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as for presentation, undeniably, DVD natively in 480/576(NTSC/PAL) cripples on native 4K screens that we can afford today. but, that doesn't mean that u'll have to be stuck with poor resolution image of the format. thru some tweaking in ur player setting, if u have more than 1 device connected to ur display, the one that play DVD needs not to be stuck with native format output, but rather upscaled image thru the device, secondary upscale thru the display's image/video engine that one can achieve acceptable level of picture presentation.
those who had noticed my posts in other threads, should know that i had been playing DVDs until today despite the availability of higher resolution FHDBDs and UHDBDs.

(Excluding AI methods).

I was using the MadVR renderer with media player classic. The developers behind MadVR went all in hardcore into driving the hardware of cutting edge graphics cards (which the hardcore videogamers and cryptominers buy) to do upscaling 480i -> 1080p or uhd. Though it took a lot of tweaking to get something which was not dropping frames, on older computers.
 

cineescape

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For collectors, the loss of the DVD format, at least regarding all important A/V quality, presents no great loss, compared to BD. I didn’t read the Variety report, but whenever the end comes for DVD with events like this it looks like collectors will continue to enjoy BD, and perhaps even new forms of high-res physical media, indefinitely. https://www.hometheaterforum.com/co...ver-disneys-physical-media-production.381885/ Thus, as long as specialty vendors like Criterion, Kino, VCI, Warner Archives, Arrow, Eureka, Powerhouse, Radiance, Cult Films, et al, remain committed to physical media and/or allow high-res downloads of titles then we should likely be fine.
 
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Desslar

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For collectors, the loss of the DVD format, at least regarding all important A/V quality, presents no great loss, compared to BD. I didn’t read the Variety report, but whenever the end comes for DVD with events like this it looks like collectors will continue to enjoy BD, and perhaps even new forms of high-res physical media, indefinitely. https://www.hometheaterforum.com/co...ver-disneys-physical-media-production.381885/ Thus, as long as specialty vendors like Criterion, Kino, VCI, Warner Archives, Arrow, Eureka, Powerhouse, Radiance, Cult Films, et al, remain committed to physical media and/or allow high-res downloads of titles then we should likely be fine.

I have to differ a bit with this view. Speaking as a collector of primarily TV series on disc, I can safely say that there are probably hundreds of series that will never see a physical release beyond DVD. So the continuation of DVD sales is quite important to me, at least until I can complete my lengthy wish lists.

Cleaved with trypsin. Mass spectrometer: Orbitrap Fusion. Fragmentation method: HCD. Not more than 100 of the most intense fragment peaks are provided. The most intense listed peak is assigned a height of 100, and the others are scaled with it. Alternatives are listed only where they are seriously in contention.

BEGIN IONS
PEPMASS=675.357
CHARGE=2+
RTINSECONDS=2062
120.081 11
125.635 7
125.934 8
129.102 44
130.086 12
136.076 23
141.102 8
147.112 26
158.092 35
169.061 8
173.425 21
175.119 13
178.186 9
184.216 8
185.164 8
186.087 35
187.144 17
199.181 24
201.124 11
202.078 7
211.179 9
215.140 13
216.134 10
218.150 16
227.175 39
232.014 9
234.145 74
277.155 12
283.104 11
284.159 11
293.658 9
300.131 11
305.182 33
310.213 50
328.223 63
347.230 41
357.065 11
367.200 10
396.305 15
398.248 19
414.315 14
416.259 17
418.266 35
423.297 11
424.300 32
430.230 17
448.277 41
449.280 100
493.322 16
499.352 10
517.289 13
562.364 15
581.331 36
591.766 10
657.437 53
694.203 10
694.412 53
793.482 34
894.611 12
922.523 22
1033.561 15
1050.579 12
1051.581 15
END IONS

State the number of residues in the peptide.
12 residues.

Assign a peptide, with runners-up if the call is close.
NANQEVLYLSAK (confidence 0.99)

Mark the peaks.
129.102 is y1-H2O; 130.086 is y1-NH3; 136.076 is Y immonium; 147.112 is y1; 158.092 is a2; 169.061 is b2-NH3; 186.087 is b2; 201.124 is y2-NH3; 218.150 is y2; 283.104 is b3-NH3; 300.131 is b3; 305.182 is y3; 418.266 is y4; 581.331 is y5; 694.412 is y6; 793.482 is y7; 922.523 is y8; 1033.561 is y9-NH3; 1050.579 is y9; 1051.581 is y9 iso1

jcroy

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I have to differ a bit with this view. Speaking as a collector of primarily TV series on disc, I can safely say that there are probably hundreds of series that will never see a physical release beyond DVD. So the continuation of DVD sales is quite important to me, at least until I can complete my lengthy wish lists.
Similar sentiments here too. Most of my disc purchases are gereric network tv shows, which are rarely ever released on bluray. If dvd ever dies for generic tv shows, it will likely be the absolute end of the line for me in terms of regularly buying optical discs.

The only titles I insist on the bluray versions, are sci-fi movies and tv shows. (I haven't found any 4Kbluray titles yet, which have convinced me to purchase a 4Kbluray player).
 

Desslar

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Similar sentiments here too. Most of my disc purchases are gereric network tv shows, which are rarely ever released on bluray. If dvd ever dies for generic tv shows, it will likely be the absolute end of the line for me in terms of regularly buying optical discs.

The only titles I insist on the bluray versions, are sci-fi movies and tv shows. (I haven't found any 4Kbluray titles yet, which have convinced me to purchase a 4Kbluray player).
I always get blu ray versions if I can, but they are quite rare for TV series apart from mega hits and some scifi and animated properties.
 

Traveling Matt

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Judging by article excerpts and thread comments, it sounds like nearly everyone is saying "DVD" as a catch-all for discs. I'm not sure this story refers to DVD alone and not also Blu-ray.